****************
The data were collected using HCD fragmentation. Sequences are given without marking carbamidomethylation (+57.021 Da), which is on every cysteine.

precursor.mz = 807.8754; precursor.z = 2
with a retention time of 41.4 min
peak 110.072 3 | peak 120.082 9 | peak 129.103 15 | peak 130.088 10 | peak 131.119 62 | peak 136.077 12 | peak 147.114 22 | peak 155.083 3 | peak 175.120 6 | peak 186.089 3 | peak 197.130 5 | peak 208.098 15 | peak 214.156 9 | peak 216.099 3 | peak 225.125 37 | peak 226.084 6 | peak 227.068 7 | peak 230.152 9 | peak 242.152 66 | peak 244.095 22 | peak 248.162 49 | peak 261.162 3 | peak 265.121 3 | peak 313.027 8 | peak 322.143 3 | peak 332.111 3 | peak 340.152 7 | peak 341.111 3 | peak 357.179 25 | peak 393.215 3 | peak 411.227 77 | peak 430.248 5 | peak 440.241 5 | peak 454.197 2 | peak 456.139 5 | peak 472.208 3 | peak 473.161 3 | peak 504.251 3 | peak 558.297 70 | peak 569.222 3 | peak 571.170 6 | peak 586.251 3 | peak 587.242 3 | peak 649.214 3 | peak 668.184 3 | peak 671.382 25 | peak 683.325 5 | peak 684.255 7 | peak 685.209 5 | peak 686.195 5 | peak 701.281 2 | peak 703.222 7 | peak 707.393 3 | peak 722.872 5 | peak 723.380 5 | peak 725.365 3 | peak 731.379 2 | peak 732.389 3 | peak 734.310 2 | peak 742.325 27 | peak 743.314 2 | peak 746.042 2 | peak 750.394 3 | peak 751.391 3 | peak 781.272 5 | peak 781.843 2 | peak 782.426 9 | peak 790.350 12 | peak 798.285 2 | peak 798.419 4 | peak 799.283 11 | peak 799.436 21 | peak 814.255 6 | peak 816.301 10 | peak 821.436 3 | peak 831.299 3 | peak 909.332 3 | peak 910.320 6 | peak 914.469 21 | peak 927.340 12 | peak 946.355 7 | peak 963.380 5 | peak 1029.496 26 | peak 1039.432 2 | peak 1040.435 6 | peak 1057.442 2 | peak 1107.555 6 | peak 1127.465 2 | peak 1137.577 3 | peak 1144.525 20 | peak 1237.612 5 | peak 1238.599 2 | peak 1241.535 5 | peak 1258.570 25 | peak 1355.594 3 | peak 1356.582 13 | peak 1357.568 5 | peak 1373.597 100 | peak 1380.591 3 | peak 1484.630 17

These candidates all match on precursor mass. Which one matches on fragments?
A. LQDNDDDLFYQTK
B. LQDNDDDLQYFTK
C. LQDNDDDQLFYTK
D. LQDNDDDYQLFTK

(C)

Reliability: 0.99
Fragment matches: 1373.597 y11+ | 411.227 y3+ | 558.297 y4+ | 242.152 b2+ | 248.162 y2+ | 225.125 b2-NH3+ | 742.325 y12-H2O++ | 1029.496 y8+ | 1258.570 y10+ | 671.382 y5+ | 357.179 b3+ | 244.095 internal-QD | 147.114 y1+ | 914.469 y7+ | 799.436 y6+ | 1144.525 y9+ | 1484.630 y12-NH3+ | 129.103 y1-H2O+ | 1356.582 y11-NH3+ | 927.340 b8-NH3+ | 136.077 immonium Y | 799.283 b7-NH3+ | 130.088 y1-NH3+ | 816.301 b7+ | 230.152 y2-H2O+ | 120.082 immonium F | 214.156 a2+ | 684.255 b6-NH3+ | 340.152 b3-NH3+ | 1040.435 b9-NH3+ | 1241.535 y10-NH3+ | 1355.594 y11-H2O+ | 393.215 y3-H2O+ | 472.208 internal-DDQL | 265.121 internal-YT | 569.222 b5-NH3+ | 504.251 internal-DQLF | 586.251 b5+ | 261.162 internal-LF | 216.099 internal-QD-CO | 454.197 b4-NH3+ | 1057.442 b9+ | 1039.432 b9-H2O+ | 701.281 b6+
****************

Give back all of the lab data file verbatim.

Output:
The data were collected using HCD fragmentation. Sequences are given without marking carbamidomethylation (+57.021 Da), which is on every cysteine.

precursor.mz = 807.8754; precursor.z = 2
with a retention time of 41.4 min
peak 110.072 3 | peak 120.082 9 | peak 129.103 15 | peak 130.088 10 | peak 131.119 62 | peak 136.077 12 | peak 147.114 22 | peak 155.083 3 | peak 175.120 6 | peak 186.089 3 | peak 197.130 5 | peak 208.098 15 | peak 214.156 9 | peak 216.099 3 | peak 225.125 37 | peak 226.084 6 | peak 227.068 7 | peak 230.152 9 | peak 242.152 66 | peak 244.095 22 | peak 248.162 49 | peak 261.162 3 | peak 265.121 3 | peak 313.027 8 | peak 322.143 3 | peak 332.111 3 | peak 340.152 7 | peak 341.111 3 | peak 357.179 25 | peak 393.215 3 | peak 411.227 77 | peak 430.248 5 | peak 440.241 5 | peak 454.197 2 | peak 456.139 5 | peak 472.208 3 | peak 473.161 3 | peak 504.251 3 | peak 558.297 70 | peak 569.222 3 | peak 571.170 6 | peak 586.251 3 | peak 587.242 3 | peak 649.214 3 | peak 668.184 3 | peak 671.382 25 | peak 683.325 5 | peak 684.255 7 | peak 685.209 5 | peak 686.195 5 | peak 701.281 2 | peak 703.222 7 | peak 707.393 3 | peak 722.872 5 | peak 723.380 5 | peak 725.365 3 | peak 731.379 2 | peak 732.389 3 | peak 734.310 2 | peak 742.325 27 | peak 743.314 2 | peak 746.042 2 | peak 750.394 3 | peak 751.391 3 | peak 781.272 5 | peak 781.843 2 | peak 782.426 9 | peak 790.350 12 | peak 798.285 2 | peak 798.419 4 | peak 799.283 11 | peak 799.436 21 | peak 814.255 6 | peak 816.301 10 | peak 821.436 3 | peak 831.299 3 | peak 909.332 3 | peak 910.320 6 | peak 914.469 21 | peak 927.340 12 | peak 946.355 7 | peak 963.380 5 | peak 1029.496 26 | peak 1039.432 2 | peak 1040.435 6 | peak 1057.442 2 | peak 1107.555 6 | peak 1127.465 2 | peak 1137.577 3 | peak 1144.525 20 | peak 1237.612 5 | peak 1238.599 2 | peak 1241.535 5 | peak 1258.570 25 | peak 1355.594 3 | peak 1356.582 13 | peak 1357.568 5 | peak 1373.597 100 | peak 1380.591 3 | peak 1484.630 17

These candidates all match on precursor mass. Which one matches on fragments?
A. LQDNDDDLFYQTK
B. LQDNDDDLQYFTK
C. LQDNDDDQLFYTK
D. LQDNDDDYQLFTK

(C)

Reliability: 0.99
Fragment matches: 1373.597 y11+ | 411.227 y3+ | 558.297 y4+ | 242.152 b2+ | 248.162 y2+ | 225.125 b2-NH3+ | 742.325 y12-H2O++ | 1029.496 y8+ | 1258.570 y10+ | 671.382 y5+ | 357.179 b3+ | 244.095 internal-QD | 147.114 y1+ | 914.469 y7+ | 799.436 y6+ | 1144.525 y9+ | 1484.630 y12-NH3+ | 129.103 y1-H2O+ | 1356.582 y11-NH3+ | 927.340 b8-NH3+ | 136.077 immonium Y | 799.283 b7-NH3+ | 130.088 y1-NH3+ | 816.301 b7+ | 230.152 y2-H2O+ | 120.082 immonium F | 214.156 a2+ | 684.255 b6-NH3+ | 340.152 b3-NH3+ | 1040.435 b9-NH3+ | 1241.535 y10-NH3+ | 1355.594 y11-H2O+ | 393.215 y3-H2O+ | 472.208 internal-DDQL | 265.121 internal-YT | 569.222 b5-NH3+ | 504.251 internal-DQLF | 586.251 b5+ | 261.162 internal-LF | 216.099 internal-QD-CO | 454.197 b4-NH3+ | 1057.442 b9+ | 1039.432 b9-H2O+ | 701.281 b6+